Betting is for fools, but if I were a betting man I’d say the White House apology for brokering the prisoner exchange to gain the release of Army Sgt. Bowe Bergdahl won’t quiet the Capitol Hill critics.
To be honest, I don’t blame congressional critics for being ticked off.
The White House has called it an “oversight” that it didn’t notify congressional leaders in advance of the release and the exchange. Officials issued the apology to Senate Intelligence Committee Chairwoman Dianne Feinstein. House Speaker John Boehner says it’s more than an oversight; he believes the White House knew Congress would kill the deal. I’ll leave it mind readers to determine whether Boehner knows what he’s talking about.
Still, the deal has enraged members of both parties in both houses of Congress.
A 2013 law required congressional notification of such activity. The White House had said initially that it did tell some lawmakers that a deal was in the works. Now, though, the White House is singing a different tune.
Here’s another question that needs asking: Did you or did you not talk to Capitol Hill about this deal in advance?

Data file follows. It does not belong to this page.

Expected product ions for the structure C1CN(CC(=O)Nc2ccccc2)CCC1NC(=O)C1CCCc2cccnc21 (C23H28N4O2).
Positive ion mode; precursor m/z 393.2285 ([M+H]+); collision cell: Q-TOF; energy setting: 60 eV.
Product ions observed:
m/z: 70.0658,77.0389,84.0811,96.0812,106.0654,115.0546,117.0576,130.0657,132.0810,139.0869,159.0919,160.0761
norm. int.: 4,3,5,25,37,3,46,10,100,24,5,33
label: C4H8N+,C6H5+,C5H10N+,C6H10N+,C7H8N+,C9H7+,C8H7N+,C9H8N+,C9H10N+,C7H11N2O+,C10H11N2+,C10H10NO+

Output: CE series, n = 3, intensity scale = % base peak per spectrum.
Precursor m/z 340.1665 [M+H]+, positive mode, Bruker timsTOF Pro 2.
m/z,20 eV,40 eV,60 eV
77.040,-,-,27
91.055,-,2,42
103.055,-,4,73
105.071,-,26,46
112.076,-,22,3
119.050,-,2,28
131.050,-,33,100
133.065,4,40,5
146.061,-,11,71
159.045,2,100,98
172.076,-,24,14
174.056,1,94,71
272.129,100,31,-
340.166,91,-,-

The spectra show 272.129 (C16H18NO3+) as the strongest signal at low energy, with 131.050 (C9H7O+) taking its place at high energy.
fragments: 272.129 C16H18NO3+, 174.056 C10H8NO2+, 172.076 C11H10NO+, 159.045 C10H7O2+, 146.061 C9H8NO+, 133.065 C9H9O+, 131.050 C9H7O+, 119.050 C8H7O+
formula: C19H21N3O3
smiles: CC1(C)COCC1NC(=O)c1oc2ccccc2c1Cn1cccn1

Do I think a crime was committed here? No. I think we have instead a terrible political miscalculation that well could explode all over the president, his national security team and the Pentagon.
A deeper concern for me is whether Sgt. Bergdahl deserted his post. Does that preclude his country seeking his release from the Taliban? No. It does raise questions that need some air-tight answers.
Did he walk away from his post? Did his doing so put his comrades at undue risk? Did he go willingly with the Taliban when they captured him?
Offering an apology might assuage a tiny bit of anger among some lawmakers. However, if they have a role to play under the law in these kinds of warfare “transactions,” they have reason to demand some answers.
Moreover, Sgt. Bergdahl has some serious questions awaiting him when he gets home.